Ina Garten Says These 3 Cookbooks Helped Her Learn to Cook
Like many things in 2020, Ina Garten's cookbook tour to spread the word about her newest launch Modern Comfort Food ($21, amazon.com) looks a lot different than usual.
While she's not making IRL appearances and hosting signings at bookstores from coast to coast, we think it's almost more inclusive and fun in the "new normal" world. Now—rather than just those in the same geographic area as her stops—we're all invited to tune into her intimate podcast conversations, Instagram cook-alongs and Zoom book chats with her pals including Katie Couric, Hoda Kotb and Jennifer Garner.
Earlier this week, Ina Garten joined Radio Cherry Bombe host Kerry Diamond for a fascinating 40-minute casual conversation. The Food Network star and the founder of Cherry Bombe (a media brand that celebrates women in food) covered a wide range of topics including Garten's love of pan-bang cookies, her "Q clearance" while working in nuclear budgeting for the White House in the 1970s and how she learned to cook—with zero culinary school involved.
That latter point was one of many highlights of the episode for us, because it offered insights about the fact that $84.96, the cost of three cookbooks, plus some dedication and a lot of hard work, can lead to some really impressive kitchen skills.
"You mentioned that you taught yourself how to cook and I had read that you didn't grow up in a household where you learned how to cook and you stood by your grandmother's side and learned everything," Diamond said during the episode. "You taught yourself how to cook through Julia Child's books. Is that correct?"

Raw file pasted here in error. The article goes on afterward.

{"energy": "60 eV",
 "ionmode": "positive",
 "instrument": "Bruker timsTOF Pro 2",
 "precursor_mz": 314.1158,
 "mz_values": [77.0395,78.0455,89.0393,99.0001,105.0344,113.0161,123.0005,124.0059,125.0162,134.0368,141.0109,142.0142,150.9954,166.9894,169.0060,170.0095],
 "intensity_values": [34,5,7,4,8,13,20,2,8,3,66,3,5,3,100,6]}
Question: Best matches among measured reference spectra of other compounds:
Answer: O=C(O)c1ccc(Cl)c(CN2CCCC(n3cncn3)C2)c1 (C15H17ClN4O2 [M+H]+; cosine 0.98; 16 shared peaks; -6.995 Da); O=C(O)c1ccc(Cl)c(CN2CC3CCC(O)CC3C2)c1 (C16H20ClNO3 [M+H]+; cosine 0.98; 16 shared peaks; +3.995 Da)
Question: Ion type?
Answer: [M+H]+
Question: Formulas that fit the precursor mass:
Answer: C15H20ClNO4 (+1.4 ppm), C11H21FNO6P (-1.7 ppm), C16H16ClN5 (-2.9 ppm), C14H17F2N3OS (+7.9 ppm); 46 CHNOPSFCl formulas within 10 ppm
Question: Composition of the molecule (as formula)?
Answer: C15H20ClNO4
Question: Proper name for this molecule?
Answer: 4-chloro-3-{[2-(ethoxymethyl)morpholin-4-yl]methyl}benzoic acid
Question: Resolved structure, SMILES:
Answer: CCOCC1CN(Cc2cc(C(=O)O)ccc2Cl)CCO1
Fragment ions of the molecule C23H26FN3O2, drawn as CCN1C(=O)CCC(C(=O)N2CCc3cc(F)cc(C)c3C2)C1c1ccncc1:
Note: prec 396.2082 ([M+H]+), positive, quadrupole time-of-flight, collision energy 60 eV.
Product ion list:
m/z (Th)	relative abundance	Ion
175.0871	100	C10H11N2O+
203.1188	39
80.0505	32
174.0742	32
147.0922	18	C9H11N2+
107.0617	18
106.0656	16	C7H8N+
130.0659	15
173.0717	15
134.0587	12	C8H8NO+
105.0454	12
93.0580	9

Garten answered that her mom never let her cook at home as a child, "so what I did was I bought Craig Claiborne's New York Times Cookbook, which I think was quite new at the time. I worked my way through that book when Jeffrey was in the military and moving around a lot."
Buy it: The New York Times Cookbook ($34.90, amazon.com)
Early on in their marriage, Jeffrey and Ina took a camping trip across France, living on $5 per day. When they landed back stateside, "I got Julia Child's Mastering the Art of French Cooking and really started working my way through those two volumes," Garten said. "I was Julie & Julia... It's funny. Some people have told me that I'm their Julia Child for Julie & Julia, which is really flattering."
Diamond confided in Garten that she's now planning to cook her way through Modern Comfort Food this winter to see if she, too, can channel her inner Amy Adams circa 2009. (In the film adaptation of the book Julie & Julia, Adams' character Julie cooks through all 524 recipes in Julia Child's Mastering the Art of French Cooking to learn new skills and embrace a new hobby during a rough patch in her career.)
It's going to be a long winter, most likely, so we plan to snag a copy of Modern Comfort Food and these three masterclass cookbooks to see how many new techniques and tricks we can learn, too! Who's with us?